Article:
The two biggest complaints about Windows NT -- the need to constantly reboot servers and systems failures that lead to the blue screen of death -- are two issues that Microsoft expects to resolve to most customer's satisfaction with the release of Windows 2000 later this year.
After gathering data from an extensive survey of its customers, Microsoft this week said it expects to eliminate most of the conditions that lead to configuration reboots, while at the same time make use of new driver verifier technology to prevent system crashes.
According to Microsoft senior vice president Jim Allchin, most system failures are related to problems caused by NT drivers, whether they come from Microsoft or a third-party vendor. To address this issue, Microsoft plans to deliver more robust testing tools for drivers with Windows 2000.
By tackling these two issues, Microsoft hopes to restore some of NT's tarnished reputation in the enterprise.
NT's propensity to crash costs organisations in a number of ways, from the cost of installing redundant hardware as backups, to the cost if idle workers during reboots, to the cost of poor customer service if systems fail during business transactions, analysts said.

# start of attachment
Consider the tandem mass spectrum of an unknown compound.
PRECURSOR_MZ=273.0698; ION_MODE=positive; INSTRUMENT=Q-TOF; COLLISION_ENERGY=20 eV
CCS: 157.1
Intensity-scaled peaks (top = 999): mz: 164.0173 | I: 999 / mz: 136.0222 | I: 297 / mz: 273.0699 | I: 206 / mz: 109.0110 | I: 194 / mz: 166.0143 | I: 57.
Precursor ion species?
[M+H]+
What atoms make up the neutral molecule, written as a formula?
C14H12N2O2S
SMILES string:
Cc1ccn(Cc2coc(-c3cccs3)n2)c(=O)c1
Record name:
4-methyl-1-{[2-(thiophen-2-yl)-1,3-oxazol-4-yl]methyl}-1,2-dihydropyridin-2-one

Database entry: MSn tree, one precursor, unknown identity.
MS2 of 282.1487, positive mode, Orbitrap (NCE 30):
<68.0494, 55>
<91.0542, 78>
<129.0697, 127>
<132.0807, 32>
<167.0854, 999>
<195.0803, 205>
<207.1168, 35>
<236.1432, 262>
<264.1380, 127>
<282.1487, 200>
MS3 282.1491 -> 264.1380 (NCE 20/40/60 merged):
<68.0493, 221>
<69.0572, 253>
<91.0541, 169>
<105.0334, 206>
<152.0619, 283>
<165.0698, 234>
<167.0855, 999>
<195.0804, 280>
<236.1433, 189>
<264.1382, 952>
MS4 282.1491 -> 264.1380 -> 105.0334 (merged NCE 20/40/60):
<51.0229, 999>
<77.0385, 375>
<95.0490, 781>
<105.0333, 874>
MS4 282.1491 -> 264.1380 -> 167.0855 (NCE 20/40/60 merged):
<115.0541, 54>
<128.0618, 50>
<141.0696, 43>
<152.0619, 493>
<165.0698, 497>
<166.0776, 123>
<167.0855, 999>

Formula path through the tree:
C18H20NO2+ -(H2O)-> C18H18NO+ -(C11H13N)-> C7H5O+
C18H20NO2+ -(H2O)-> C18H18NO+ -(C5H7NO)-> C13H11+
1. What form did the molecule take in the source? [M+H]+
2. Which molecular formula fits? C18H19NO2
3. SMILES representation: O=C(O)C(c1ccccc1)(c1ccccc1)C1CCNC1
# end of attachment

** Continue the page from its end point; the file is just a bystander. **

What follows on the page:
"I'm astonished that people run their business on a system [Windows NT] that may not be awake for the week," said Anne Thomas, analyst at the Patricia Seybold Group in Boston. "It can take up to 30 minutes to reboot the servers, databases, and applications."
Microsoft admits that NT customers are having a wide variety of NT experiences from site to site, which Allchin attributed to the fact that many customers do not maintain the same types of system management discipline. To help customers better implement NT, Microsoft has also made available a set of best practices guideline for NT.
At the same time, Microsoft has reached out to NEC to help develop better diagnostic tools to help speed recoveries from system crashes. Those tools have been developed in conjunction with NEC's mainframe technology group.
Other new features in Windows 2000 that will help bolster NT's reliability include a user disk quota and a tool, the ability to run a Web application out of process, and a CPU quota tool that will place memory limits on applications, officials said.
Such measures are needed because Unix-based platforms have proven to be much more robust than NT.
"Unix systems are generally a lot more solid and don't tend to go down as often," Thomas said. "Some haven't been cycled for years."
Windows 2000 -- which is expected to have 29 million lines of code, including about 3 million lines of code for the base operating system -- is expected to ship before the end of this year. Beta 3 of this release will ship in the next several weeks.